We used the Bayesian optimization technique to optimize hyperparameters of classification models for all our detectors [32]. For the Five Alive Passionate Peach detector, the ResNet101 pre-trained network produced the best results amongst all the pre-trained networks (see Table 7). The following values were discovered from the Bayesian optimization process (Please refer to Sect. 3.2 ‘Train the network and determine optimal parameters’):

  • Network section depth: 3 (the range was: [1 3])

  • Initial learning rate: 0.005 (the range was: [0.001 1])

  • Stochastic gradient descent momentum: 0.91 (the range was: [0.8 0.98])

  • L2 regularization strength: 1.52e−6 (the range was: [1e−10 1e−2]).

Other parameters we discovered that led to improved training were:

  • MaxEpochs: 30

  • MiniBatchSize: 128 observations at each iteration

  • PositiveOverlapRange: [0 0.3] and NegativeOverlapRange: [0.6 1]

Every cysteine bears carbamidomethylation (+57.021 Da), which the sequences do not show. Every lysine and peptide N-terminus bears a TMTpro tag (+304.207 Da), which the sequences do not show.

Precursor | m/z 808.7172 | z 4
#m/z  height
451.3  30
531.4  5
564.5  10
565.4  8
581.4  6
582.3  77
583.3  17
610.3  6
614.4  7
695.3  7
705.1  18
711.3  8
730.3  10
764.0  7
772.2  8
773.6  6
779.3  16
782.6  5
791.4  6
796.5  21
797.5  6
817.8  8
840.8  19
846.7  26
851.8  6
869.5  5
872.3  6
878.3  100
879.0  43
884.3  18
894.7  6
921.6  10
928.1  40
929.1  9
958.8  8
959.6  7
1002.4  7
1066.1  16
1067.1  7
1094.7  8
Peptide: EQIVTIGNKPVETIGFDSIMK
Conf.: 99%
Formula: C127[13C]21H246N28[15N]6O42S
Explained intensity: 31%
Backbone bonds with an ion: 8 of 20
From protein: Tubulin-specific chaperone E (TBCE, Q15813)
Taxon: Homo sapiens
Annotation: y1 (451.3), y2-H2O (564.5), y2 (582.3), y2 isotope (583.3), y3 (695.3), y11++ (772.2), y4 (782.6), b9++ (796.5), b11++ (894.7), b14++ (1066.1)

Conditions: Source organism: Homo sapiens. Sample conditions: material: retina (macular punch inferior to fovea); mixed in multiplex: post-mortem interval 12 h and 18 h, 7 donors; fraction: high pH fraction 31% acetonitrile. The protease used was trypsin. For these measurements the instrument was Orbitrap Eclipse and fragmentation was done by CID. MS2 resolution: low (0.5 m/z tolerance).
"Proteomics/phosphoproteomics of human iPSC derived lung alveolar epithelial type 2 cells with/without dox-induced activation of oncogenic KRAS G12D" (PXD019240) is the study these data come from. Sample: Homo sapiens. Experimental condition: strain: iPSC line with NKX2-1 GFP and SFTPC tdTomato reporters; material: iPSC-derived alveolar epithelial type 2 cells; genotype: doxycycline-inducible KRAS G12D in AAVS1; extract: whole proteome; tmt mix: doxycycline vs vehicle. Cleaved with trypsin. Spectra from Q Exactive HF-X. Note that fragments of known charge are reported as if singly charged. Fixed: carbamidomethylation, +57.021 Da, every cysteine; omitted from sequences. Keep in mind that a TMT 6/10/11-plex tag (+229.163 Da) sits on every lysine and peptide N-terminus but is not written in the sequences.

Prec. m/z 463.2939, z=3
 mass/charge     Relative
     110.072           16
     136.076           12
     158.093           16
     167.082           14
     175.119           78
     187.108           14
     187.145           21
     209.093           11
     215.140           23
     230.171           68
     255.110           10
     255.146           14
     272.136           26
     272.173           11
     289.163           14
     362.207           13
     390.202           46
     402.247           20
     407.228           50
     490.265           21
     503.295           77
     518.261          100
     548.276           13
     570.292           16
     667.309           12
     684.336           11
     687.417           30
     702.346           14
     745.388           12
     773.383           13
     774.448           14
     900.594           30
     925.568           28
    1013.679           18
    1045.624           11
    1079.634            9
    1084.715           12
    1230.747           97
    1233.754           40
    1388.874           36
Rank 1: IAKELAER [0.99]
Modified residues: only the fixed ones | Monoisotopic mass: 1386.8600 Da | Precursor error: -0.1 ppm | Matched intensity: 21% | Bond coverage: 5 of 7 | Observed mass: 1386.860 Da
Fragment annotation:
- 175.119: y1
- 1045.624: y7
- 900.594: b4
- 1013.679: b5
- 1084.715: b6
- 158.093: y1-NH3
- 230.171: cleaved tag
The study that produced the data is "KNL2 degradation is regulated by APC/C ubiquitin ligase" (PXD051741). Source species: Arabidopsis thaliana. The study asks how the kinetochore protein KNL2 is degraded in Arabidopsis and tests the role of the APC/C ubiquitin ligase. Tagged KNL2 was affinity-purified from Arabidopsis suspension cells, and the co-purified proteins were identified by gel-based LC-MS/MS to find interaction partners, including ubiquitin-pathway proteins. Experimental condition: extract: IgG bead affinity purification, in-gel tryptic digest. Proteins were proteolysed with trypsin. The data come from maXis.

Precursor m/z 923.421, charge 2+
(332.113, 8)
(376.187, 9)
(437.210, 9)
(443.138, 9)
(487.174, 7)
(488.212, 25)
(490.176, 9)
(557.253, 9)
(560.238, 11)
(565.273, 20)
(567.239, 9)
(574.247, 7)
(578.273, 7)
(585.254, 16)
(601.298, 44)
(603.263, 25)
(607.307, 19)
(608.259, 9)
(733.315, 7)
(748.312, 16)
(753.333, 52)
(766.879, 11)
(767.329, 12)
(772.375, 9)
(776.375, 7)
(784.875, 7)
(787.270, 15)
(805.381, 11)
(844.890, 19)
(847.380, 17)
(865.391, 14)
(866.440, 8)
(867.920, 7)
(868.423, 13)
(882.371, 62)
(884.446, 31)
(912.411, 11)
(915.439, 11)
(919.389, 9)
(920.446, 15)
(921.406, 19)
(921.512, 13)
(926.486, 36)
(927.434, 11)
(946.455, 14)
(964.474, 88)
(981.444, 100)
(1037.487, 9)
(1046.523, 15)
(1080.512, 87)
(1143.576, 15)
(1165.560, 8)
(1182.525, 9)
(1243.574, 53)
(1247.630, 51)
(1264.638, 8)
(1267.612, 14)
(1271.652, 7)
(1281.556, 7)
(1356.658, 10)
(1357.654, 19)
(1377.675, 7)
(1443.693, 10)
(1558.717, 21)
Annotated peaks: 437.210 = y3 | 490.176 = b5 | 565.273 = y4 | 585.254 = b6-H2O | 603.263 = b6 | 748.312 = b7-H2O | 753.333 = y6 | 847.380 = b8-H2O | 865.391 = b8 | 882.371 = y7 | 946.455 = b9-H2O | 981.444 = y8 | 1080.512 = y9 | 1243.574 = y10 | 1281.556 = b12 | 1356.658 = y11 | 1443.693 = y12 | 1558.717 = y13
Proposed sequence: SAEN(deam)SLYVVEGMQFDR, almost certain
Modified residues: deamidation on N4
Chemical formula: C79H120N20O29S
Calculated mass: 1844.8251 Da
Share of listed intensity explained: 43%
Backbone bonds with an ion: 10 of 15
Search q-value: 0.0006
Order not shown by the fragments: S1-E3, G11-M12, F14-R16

Table 7 Accuracy comparison of pretrained networks for Five Alive Passionate Peach product detectors
Fig. 13
figure 13

Training progress plot for Five Alive Passion Peach Product depicting ‘TrainingAccuracy,’ ‘ValidationAccuracy’ and ‘TrainingLoss.’ Progress plots were used to monitor the training of our deep learning networks

The progress plot presented in Fig. 13 shows a representative training progress plot from our experiments; this one showing the ResNet50 for the Five Alive Passion Peach Product for ‘TrainingAccuracy,’ ‘ValidationAccuracy’ and ‘TrainingLoss.’ Progress plots depict how we monitored the training of our deep learning networks. The plots show various metrics during training (e.g., how quickly the network accuracy is improving, and whether the network is starting to overfit the training data, etc.). The plot displays training metrics every iteration. Each iteration is an estimation of the gradient and an update of the network parameters. The figure also presents each training epoch using shaded backgrounds in the columns. An epoch is a full pass through the entire data set. The figure presents the following: